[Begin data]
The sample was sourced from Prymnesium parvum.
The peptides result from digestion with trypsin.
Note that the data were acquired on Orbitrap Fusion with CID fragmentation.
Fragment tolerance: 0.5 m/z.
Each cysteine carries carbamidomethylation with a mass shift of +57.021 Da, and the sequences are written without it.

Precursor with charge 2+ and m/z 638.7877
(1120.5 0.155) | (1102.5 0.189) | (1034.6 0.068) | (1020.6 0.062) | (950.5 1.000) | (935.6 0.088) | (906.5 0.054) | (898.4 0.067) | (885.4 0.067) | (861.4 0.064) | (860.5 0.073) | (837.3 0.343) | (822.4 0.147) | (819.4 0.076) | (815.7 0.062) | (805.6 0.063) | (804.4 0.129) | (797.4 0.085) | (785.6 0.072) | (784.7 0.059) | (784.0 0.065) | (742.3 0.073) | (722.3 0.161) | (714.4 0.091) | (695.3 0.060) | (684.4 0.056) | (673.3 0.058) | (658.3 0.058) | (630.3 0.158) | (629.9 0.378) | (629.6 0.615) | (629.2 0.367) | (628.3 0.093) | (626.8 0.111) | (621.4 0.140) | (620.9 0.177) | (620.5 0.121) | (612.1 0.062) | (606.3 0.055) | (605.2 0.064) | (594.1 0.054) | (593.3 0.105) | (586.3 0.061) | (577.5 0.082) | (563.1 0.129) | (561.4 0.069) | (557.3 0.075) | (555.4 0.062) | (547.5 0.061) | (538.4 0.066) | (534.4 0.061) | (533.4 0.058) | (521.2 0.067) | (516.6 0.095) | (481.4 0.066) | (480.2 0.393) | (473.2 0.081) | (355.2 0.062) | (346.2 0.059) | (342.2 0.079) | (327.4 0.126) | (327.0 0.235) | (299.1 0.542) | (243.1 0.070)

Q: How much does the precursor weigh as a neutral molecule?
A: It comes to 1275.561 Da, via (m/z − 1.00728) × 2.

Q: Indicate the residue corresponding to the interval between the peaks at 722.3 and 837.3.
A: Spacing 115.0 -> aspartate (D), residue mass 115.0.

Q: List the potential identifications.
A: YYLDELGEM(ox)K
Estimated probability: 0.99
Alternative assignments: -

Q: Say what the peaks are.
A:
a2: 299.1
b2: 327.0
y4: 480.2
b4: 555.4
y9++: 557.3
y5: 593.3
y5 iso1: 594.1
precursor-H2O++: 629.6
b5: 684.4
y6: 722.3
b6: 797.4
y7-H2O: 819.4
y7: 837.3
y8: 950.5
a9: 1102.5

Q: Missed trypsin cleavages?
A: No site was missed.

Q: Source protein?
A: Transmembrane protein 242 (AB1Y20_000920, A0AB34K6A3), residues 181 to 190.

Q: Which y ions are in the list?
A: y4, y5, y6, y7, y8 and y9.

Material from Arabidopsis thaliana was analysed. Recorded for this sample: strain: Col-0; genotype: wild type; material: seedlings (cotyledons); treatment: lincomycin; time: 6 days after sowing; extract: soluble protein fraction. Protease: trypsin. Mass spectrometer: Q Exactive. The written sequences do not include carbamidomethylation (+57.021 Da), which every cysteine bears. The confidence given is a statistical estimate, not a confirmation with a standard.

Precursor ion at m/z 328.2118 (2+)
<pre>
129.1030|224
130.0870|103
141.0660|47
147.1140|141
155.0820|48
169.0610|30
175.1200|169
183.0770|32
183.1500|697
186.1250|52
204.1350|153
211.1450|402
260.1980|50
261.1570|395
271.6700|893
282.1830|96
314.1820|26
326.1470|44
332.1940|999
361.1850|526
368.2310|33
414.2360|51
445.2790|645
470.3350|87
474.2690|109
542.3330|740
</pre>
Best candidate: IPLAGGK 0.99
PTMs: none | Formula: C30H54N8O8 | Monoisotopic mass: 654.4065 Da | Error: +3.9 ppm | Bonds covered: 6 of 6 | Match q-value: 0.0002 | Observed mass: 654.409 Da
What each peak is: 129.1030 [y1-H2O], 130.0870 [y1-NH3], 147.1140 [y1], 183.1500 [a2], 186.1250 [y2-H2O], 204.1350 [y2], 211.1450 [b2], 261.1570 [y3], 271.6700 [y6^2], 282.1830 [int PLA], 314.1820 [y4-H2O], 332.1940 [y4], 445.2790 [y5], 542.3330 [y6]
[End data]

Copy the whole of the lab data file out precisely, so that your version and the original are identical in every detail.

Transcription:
The sample was sourced from Prymnesium parvum.
The peptides result from digestion with trypsin.
Note that the data were acquired on Orbitrap Fusion with CID fragmentation.
Fragment tolerance: 0.5 m/z.
Each cysteine carries carbamidomethylation with a mass shift of +57.021 Da, and the sequences are written without it.

Precursor with charge 2+ and m/z 638.7877
(1120.5 0.155) | (1102.5 0.189) | (1034.6 0.068) | (1020.6 0.062) | (950.5 1.000) | (935.6 0.088) | (906.5 0.054) | (898.4 0.067) | (885.4 0.067) | (861.4 0.064) | (860.5 0.073) | (837.3 0.343) | (822.4 0.147) | (819.4 0.076) | (815.7 0.062) | (805.6 0.063) | (804.4 0.129) | (797.4 0.085) | (785.6 0.072) | (784.7 0.059) | (784.0 0.065) | (742.3 0.073) | (722.3 0.161) | (714.4 0.091) | (695.3 0.060) | (684.4 0.056) | (673.3 0.058) | (658.3 0.058) | (630.3 0.158) | (629.9 0.378) | (629.6 0.615) | (629.2 0.367) | (628.3 0.093) | (626.8 0.111) | (621.4 0.140) | (620.9 0.177) | (620.5 0.121) | (612.1 0.062) | (606.3 0.055) | (605.2 0.064) | (594.1 0.054) | (593.3 0.105) | (586.3 0.061) | (577.5 0.082) | (563.1 0.129) | (561.4 0.069) | (557.3 0.075) | (555.4 0.062) | (547.5 0.061) | (538.4 0.066) | (534.4 0.061) | (533.4 0.058) | (521.2 0.067) | (516.6 0.095) | (481.4 0.066) | (480.2 0.393) | (473.2 0.081) | (355.2 0.062) | (346.2 0.059) | (342.2 0.079) | (327.4 0.126) | (327.0 0.235) | (299.1 0.542) | (243.1 0.070)

Q: How much does the precursor weigh as a neutral molecule?
A: It comes to 1275.561 Da, via (m/z − 1.00728) × 2.

Q: Indicate the residue corresponding to the interval between the peaks at 722.3 and 837.3.
A: Spacing 115.0 -> aspartate (D), residue mass 115.0.

Q: List the potential identifications.
A: YYLDELGEM(ox)K
Estimated probability: 0.99
Alternative assignments: -

Q: Say what the peaks are.
A:
a2: 299.1
b2: 327.0
y4: 480.2
b4: 555.4
y9++: 557.3
y5: 593.3
y5 iso1: 594.1
precursor-H2O++: 629.6
b5: 684.4
y6: 722.3
b6: 797.4
y7-H2O: 819.4
y7: 837.3
y8: 950.5
a9: 1102.5

Q: Missed trypsin cleavages?
A: No site was missed.

Q: Source protein?
A: Transmembrane protein 242 (AB1Y20_000920, A0AB34K6A3), residues 181 to 190.

Q: Which y ions are in the list?
A: y4, y5, y6, y7, y8 and y9.

Material from Arabidopsis thaliana was analysed. Recorded for this sample: strain: Col-0; genotype: wild type; material: seedlings (cotyledons); treatment: lincomycin; time: 6 days after sowing; extract: soluble protein fraction. Protease: trypsin. Mass spectrometer: Q Exactive. The written sequences do not include carbamidomethylation (+57.021 Da), which every cysteine bears. The confidence given is a statistical estimate, not a confirmation with a standard.

Precursor ion at m/z 328.2118 (2+)
<pre>
129.1030|224
130.0870|103
141.0660|47
147.1140|141
155.0820|48
169.0610|30
175.1200|169
183.0770|32
183.1500|697
186.1250|52
204.1350|153
211.1450|402
260.1980|50
261.1570|395
271.6700|893
282.1830|96
314.1820|26
326.1470|44
332.1940|999
361.1850|526
368.2310|33
414.2360|51
445.2790|645
470.3350|87
474.2690|109
542.3330|740
</pre>
Best candidate: IPLAGGK 0.99
PTMs: none | Formula: C30H54N8O8 | Monoisotopic mass: 654.4065 Da | Error: +3.9 ppm | Bonds covered: 6 of 6 | Match q-value: 0.0002 | Observed mass: 654.409 Da
What each peak is: 129.1030 [y1-H2O], 130.0870 [y1-NH3], 147.1140 [y1], 183.1500 [a2], 186.1250 [y2-H2O], 204.1350 [y2], 211.1450 [b2], 261.1570 [y3], 271.6700 [y6^2], 282.1830 [int PLA], 314.1820 [y4-H2O], 332.1940 [y4], 445.2790 [y5], 542.3330 [y6]